Wednesday 20 September 2017

Waking Hours with singer and songwriter Sheryl Crow

Sheryl Crow (52) is a singer and songwriter. Born in Missouri, she was a music teacher and backing singer before she embarked on a solo career. After breast cancer, she decided to adopt. She lives in Nashville with her two sons, Wyatt (7) and Levi (4)

Sheryl Crow
Sheryl Crow

Ciara Dwyer

I get up at 6.30am, and then I wake my kids. We've just started school, so literally I have to stand them on their feet because they're so tired. I have a seven-year-old boy named Wyatt and a four-year-old named Levi. It's so much fun. I wish I could freeze my kids at this age. I am most definitely not a morning person. I tell my kids not to talk to me until I've had a cup of coffee. This summer, they've been on a tour bus for the most part, so they get up when they wake up, whenever that is. But when we're home, I try to be the first one up.

No matter how much time I allow to get ready, we're always pushing to get to school on time. I get the boys dressed. It's a 20-minute drive to school and that's really when I get to talk with them. Yesterday, my four-year-old said he'd been thinking about what he'd get me for my birthday - my birthday isn't until February. He said, 'I think you need a xylophone.' I have no idea what is in his mind. It's funny stuff like that. I always think, 'I've got to write this down because I won't remember it'.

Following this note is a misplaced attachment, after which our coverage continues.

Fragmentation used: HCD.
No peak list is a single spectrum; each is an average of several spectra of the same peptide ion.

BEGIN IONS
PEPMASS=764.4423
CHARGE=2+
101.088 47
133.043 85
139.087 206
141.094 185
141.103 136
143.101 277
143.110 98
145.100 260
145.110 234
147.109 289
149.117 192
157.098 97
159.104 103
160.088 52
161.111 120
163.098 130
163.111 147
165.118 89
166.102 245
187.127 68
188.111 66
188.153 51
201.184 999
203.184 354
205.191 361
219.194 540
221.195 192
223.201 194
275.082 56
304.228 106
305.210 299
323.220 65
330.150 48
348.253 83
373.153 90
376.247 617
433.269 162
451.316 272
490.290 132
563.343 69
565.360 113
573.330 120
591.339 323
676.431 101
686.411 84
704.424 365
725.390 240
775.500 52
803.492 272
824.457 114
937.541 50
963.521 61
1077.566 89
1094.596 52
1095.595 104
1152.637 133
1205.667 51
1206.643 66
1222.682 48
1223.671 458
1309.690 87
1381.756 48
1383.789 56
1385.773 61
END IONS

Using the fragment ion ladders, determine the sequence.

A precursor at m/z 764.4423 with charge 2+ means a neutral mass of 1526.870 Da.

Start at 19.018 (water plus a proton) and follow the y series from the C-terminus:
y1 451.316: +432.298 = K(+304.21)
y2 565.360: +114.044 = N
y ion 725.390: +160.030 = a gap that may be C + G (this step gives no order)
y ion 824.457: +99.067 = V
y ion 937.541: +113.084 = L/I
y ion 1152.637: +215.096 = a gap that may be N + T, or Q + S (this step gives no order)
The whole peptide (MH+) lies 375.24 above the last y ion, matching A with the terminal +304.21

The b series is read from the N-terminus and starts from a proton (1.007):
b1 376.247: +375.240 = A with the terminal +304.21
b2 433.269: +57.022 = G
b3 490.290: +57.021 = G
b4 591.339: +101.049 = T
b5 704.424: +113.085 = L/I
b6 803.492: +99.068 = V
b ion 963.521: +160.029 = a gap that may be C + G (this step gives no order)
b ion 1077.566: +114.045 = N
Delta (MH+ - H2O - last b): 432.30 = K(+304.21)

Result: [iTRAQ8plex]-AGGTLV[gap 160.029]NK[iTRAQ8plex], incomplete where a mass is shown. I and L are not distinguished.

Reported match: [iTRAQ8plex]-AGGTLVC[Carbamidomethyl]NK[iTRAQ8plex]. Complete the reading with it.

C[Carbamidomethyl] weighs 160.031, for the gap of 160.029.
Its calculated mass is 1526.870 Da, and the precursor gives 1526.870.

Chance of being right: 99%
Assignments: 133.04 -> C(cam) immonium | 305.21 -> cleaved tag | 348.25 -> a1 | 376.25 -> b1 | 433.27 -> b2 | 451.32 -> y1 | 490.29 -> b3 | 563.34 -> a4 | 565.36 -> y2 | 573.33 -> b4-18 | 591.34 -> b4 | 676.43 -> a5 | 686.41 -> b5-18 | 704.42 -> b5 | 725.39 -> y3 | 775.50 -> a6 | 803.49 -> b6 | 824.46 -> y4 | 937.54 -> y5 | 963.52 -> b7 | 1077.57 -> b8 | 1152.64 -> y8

Adopting the boys definitely changed my life for the better. I had been through a lot - I had breast cancer treatment and I really started looking at my life differently. I felt that I wanted to adopt, and maybe my family life wasn't going to be conventional. I decided I'd open the door to adopting and, within a year, I had this wonderful little boy. My family said, 'You're not alone in this. We're going to help you'. A few years later, I adopted a second boy.

I grew up always knowing that I wanted to be a mom, and it never occurred to me that I wouldn't have a family. But I think I had this habit of dating people who were very busy in their careers. But then, one day, I woke up and I had breast cancer, and I was 40 and I didn't have kids. I was just out of a relationship with Lance Armstrong. Cancer made me re-evaluate my life and it really simplified things. I feel more myself since then than I've ever felt in my entire life, but I certainly wouldn't recommend the experience.

We live in Nashville. I bought a house here two weeks after I was diagnosed. I just made a flip decision. I decided that I was going to rebuild my life and it wound up being the best decision. I knew Nashville pretty well. It's an old-fashioned town. It's great that my kids can grow up in this normal environment. Unlike in LA, nobody cares who you are. I serve lunch at the boys' school if I'm needed.

I grew up surrounded by musicians. My mom was a piano teacher and my dad was an old-fashioned, Atticus Finch sort of attorney, but at the weekend they were in a swing band and they would come home after gigs, just like I do, and play music on the stereo.